What Is "Trash Dove"? This Purple Pigeon Has Gone Majorly Viral
A floppy purple pigeon has been making waves on social media, popping up in comments sections, and lending itself to many a meme spinoff, leaving many an internet user to wonder, just what is Trash Dove and where did this wacky pigeon come from in the first place? The animated cartoon bird flooded Facebook news feeds over the weekend, becoming the latest viral phenomena to grace (and torment) social media. With one giant eye and a knack for head banging, the sticker has become a universal catch-all reply for any post — although it's also quickly becoming controversial. But whether you love the strange little guy or find his virtual omnipresence annoying, this city-dwelling dove doesn't appear to be going away anytime soon.
Trash Dove is the creation of Florida artist Syd Weller, who first designed the bird in early fall live on her Twitch channel, reports the Daily Dot. By late September, Weller had turned her original drawing into "Trash Doves," a set of 25 downloadable iMessage stickers "For your coo' conversations." The stickers showed the purple bird in a variety of animated poses, from carrying a briefcase to sipping coffee and trying to fit a donut around its neck. Then, on Jan. 31, the sticker set arrived on Facebook and was quickly adopted in Thailand. Trash Doves went viral in Southeast Asia as early as Wednesday, Feb. 7, filling comments sections and inspiring some... interesting videos.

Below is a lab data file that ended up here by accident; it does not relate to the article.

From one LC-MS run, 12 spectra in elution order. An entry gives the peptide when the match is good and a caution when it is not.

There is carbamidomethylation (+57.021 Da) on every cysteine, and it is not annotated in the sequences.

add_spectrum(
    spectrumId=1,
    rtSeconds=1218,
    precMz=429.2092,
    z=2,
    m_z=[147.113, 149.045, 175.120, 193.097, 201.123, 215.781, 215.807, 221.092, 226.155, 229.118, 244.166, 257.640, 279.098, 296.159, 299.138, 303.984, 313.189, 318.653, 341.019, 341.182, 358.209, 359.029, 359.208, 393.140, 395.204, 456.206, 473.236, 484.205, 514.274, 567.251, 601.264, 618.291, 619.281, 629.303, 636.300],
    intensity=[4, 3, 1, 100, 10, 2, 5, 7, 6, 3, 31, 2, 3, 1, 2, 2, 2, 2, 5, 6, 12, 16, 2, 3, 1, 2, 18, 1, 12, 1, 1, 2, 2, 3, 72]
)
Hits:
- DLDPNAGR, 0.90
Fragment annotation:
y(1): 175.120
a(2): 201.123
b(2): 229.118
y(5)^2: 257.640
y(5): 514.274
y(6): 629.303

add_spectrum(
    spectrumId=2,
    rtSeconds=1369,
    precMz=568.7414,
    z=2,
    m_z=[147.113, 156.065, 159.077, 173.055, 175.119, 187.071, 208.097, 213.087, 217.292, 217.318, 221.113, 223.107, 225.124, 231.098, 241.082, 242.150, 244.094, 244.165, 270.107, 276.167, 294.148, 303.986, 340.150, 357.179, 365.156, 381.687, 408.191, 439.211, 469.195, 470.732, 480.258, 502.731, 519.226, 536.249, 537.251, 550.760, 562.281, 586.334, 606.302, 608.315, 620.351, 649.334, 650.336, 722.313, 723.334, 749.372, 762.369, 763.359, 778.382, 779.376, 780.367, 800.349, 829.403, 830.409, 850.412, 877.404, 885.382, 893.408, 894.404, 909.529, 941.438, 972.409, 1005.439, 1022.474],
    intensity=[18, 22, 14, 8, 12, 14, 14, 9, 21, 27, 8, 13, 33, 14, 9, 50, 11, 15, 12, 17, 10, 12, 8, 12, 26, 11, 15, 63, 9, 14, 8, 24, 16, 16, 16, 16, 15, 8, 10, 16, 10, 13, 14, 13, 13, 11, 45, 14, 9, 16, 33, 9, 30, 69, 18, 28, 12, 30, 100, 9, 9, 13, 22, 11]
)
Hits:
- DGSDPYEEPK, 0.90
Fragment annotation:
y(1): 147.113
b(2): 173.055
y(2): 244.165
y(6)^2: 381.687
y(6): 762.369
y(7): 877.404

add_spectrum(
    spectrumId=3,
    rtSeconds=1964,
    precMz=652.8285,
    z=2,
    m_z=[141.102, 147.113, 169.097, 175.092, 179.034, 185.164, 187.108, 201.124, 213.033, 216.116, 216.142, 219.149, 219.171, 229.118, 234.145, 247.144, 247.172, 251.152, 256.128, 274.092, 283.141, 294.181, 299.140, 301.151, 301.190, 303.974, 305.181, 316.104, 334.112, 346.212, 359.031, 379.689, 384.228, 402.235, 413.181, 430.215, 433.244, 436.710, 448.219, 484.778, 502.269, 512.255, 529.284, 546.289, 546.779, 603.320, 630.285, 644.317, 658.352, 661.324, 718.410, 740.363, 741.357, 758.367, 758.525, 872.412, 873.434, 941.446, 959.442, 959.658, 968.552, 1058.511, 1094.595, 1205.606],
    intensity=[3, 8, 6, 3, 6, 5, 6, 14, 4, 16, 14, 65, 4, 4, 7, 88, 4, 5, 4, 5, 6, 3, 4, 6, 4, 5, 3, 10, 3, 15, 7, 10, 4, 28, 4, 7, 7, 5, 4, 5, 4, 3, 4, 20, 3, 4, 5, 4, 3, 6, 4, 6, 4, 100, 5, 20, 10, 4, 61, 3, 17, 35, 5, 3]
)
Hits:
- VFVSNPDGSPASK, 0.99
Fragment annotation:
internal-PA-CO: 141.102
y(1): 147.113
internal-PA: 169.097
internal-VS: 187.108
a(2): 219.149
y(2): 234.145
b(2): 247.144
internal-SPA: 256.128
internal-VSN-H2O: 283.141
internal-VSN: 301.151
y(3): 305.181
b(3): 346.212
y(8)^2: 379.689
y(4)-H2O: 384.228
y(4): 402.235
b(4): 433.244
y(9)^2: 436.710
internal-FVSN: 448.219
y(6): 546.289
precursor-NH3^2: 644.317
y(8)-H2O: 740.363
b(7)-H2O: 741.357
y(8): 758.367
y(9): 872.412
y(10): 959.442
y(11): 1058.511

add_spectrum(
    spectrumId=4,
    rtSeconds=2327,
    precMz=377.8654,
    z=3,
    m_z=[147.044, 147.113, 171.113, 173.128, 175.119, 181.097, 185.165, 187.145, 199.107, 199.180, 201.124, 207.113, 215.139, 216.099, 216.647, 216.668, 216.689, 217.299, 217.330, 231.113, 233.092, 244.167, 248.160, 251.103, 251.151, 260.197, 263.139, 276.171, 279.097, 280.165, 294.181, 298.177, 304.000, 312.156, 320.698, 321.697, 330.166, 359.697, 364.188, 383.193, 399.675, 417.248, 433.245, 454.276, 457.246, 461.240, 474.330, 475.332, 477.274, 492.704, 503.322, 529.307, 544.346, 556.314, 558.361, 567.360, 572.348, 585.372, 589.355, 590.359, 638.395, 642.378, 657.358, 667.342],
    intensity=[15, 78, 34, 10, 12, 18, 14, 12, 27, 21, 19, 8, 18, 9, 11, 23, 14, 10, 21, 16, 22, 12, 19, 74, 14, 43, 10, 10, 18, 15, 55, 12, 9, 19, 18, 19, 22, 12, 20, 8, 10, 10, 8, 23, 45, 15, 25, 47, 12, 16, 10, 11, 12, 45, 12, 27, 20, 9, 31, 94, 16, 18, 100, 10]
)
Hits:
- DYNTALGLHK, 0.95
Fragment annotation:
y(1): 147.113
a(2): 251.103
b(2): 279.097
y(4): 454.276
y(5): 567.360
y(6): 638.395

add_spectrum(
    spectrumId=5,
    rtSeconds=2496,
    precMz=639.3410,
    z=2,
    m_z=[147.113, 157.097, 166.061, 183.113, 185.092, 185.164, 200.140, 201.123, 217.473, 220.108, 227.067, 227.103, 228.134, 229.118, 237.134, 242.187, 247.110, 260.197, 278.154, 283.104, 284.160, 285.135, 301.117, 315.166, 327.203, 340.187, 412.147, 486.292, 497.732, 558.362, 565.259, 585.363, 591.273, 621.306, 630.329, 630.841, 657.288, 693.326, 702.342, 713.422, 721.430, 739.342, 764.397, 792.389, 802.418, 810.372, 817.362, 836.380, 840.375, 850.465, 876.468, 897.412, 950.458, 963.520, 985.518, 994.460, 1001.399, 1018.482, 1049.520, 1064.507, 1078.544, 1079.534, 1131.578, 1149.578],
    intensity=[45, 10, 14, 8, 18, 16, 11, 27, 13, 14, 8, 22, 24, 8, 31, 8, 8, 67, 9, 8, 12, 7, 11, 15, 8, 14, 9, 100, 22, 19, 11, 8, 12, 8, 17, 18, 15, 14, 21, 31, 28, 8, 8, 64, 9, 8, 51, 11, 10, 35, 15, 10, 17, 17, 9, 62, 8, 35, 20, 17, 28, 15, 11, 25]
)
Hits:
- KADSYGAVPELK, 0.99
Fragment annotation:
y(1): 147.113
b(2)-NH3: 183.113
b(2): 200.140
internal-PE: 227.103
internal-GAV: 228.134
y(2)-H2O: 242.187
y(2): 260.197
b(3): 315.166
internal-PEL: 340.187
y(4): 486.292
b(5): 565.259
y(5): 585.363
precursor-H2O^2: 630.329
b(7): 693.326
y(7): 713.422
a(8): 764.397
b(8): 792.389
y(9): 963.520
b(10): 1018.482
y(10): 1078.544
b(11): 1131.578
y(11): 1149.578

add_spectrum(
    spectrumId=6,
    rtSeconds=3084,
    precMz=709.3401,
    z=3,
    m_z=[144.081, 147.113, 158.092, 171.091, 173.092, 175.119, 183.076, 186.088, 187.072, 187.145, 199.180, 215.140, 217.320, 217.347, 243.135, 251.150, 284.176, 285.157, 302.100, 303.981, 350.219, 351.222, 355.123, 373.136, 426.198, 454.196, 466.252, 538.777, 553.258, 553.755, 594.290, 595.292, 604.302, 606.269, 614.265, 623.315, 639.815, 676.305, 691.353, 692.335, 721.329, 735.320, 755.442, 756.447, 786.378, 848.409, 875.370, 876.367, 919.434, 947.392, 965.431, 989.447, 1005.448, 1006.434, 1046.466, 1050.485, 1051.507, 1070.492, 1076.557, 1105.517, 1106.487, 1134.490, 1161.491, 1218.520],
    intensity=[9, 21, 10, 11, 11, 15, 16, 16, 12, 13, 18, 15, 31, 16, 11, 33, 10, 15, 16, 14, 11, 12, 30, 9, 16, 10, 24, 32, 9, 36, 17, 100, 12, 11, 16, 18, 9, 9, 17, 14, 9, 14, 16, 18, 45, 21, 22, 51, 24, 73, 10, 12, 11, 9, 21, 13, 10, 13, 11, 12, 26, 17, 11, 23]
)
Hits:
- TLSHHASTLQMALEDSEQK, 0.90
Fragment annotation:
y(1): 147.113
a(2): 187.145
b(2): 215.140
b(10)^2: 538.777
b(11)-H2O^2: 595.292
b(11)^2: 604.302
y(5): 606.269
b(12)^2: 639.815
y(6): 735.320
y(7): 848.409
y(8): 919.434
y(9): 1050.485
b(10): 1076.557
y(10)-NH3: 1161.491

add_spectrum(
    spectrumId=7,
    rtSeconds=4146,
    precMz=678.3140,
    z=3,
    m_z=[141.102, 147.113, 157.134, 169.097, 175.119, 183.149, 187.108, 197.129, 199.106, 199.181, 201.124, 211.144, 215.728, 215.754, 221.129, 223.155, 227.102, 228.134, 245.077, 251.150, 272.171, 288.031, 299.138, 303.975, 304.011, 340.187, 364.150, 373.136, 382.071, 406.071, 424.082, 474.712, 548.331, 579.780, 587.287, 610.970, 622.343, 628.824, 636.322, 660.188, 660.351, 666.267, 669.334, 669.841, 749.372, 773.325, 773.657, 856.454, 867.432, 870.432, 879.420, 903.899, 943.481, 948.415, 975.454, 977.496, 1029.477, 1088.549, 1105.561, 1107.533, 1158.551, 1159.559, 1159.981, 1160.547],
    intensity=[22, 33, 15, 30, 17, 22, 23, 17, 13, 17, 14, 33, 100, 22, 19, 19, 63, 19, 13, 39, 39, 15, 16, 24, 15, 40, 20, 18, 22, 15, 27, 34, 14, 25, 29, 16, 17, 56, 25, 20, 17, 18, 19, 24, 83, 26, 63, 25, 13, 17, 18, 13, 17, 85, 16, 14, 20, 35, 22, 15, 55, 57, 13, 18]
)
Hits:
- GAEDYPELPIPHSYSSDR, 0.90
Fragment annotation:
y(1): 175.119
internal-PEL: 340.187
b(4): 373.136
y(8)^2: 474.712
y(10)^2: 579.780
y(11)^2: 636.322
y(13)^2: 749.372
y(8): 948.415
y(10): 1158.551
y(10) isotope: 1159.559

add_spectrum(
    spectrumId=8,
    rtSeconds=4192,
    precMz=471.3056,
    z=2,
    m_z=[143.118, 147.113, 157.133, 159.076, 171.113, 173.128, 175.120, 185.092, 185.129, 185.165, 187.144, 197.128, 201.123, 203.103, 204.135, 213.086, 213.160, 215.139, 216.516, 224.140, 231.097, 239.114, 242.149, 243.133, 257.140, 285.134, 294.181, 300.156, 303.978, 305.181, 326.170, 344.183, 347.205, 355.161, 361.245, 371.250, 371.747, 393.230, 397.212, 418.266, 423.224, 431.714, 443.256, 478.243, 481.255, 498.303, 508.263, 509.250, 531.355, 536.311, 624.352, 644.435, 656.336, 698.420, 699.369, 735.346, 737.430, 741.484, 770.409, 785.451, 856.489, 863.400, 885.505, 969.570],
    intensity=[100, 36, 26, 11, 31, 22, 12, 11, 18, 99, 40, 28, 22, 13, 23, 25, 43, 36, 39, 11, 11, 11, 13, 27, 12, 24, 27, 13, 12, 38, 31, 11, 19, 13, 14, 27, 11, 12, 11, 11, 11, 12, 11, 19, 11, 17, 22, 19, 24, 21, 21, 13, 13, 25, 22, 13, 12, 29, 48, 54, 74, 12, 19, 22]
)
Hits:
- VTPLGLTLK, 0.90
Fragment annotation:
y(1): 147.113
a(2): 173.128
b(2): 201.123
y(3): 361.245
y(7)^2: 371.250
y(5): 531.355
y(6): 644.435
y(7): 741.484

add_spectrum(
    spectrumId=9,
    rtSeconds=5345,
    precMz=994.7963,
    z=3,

So why did this purple bird capture the hearts of the people of Thailand? One theory is that "nok," the word for bird, is also slang for someone "hopelessly single or suffering from unrequited love." Many of the Trash Dove videos feature young men bopping their heads along with the Trash Dove. It's no surprise that once people discovered that the animation of the bird thrashing its head up and down worked so perfectly when set to music, the sticker became instant viral gold.
Did I mention that the Facebook stickers involve a lot of bread? Because that's pretty great, too.
By the weekend, Trash Doves' popularity spread to Europe and the United States, where hashtags such as "Purple bird" and "trash dove" began to trend on Twitter and in Google search results. In a few short days the purple bird has been parodied, turned into countless memes and gifs, and used to troll Facebook posts around the world.
But before you start posting Trash Doves repeatedly in a thread, the meme has seemed to take a darker turn. In the Facebook comment thread of a New York Times article detailing the instance when the Nazi-era anthem was mistakenly played at the Fed Cup, the Trash Dove was posted a whopping 93 times by the same person. Trash Dove has seemingly been co-opted by the "alt-right," putting it in the same category as Pepe the Frog and even edging into some Neo-Nazi territory with some unfortunate photoshop. Hopefully, Trash Dove will be reclaimed, and we will not see such an adorable meme be used for purposes of hate.
Why would anyone want to make a trash dove cry?